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Difference between revisions of "Absolute Basics of How a Component Functions"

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m
Line 55: Line 55:
 
<source lang="php">
 
<source lang="php">
 
class <name>Controller extends JController
 
class <name>Controller extends JController
 +
 
{
 
{
function display()
+
  function display()
{
+
  {
echo 'displaying';
+
    echo 'displaying';
}
+
  }
 
}
 
}
 +
 
</source>
 
</source>
  
Line 66: Line 68:
  
 
<source lang="php">
 
<source lang="php">
 +
 
class <name>Controller extends JController
 
class <name>Controller extends JController
 
{
 
{
function jump()
+
  function jump()
{
+
  {
echo 'jumping';
+
    echo 'jumping';
}
+
  }
 
}
 
}
 +
 
</source>
 
</source>
  
Line 81: Line 85:
 
There is nothing that forces you to use the 'task' variable to drive the call because you can pass the value of any variable as the parameter to the execute method call. But in order to stick to the non-written rules, 'task' is usually used (and as it is treated specially by the system, it is a good idea to stick with it).
 
There is nothing that forces you to use the 'task' variable to drive the call because you can pass the value of any variable as the parameter to the execute method call. But in order to stick to the non-written rules, 'task' is usually used (and as it is treated specially by the system, it is a good idea to stick with it).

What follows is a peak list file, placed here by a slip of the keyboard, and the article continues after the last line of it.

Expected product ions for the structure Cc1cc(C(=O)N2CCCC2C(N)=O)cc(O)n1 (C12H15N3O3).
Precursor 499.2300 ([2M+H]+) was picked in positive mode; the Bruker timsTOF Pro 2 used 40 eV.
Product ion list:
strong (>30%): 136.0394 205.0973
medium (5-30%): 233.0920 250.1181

To trigger the views, you have to call the display() method of JController. Do this by inserting, in your method, a call to parent::display() as in the last line. At a minimum, your controller file should contain the following: (?Is this necessary? The display function should be pulled from the JController class that it is extending, right?)
+
To trigger the views, you have to call the display() method of JController. Do this by inserting, in your method, a call to parent::display() as in the last line. At a minimum, your controller file should contain the following:  
  
 
<source lang="php">
 
<source lang="php">
 +
 
jimport('joomla.application.component.controller');
 
jimport('joomla.application.component.controller');
  
 
class <name>Controller extends JController
 
class <name>Controller extends JController
 
{
 
{
function display()
+
  function display()
{
+
  {
parent::display();
+
    parent::display();
}
+
  }
 
}
 
}
 +
 
</source>
 
</source>
  
Line 112: Line 118: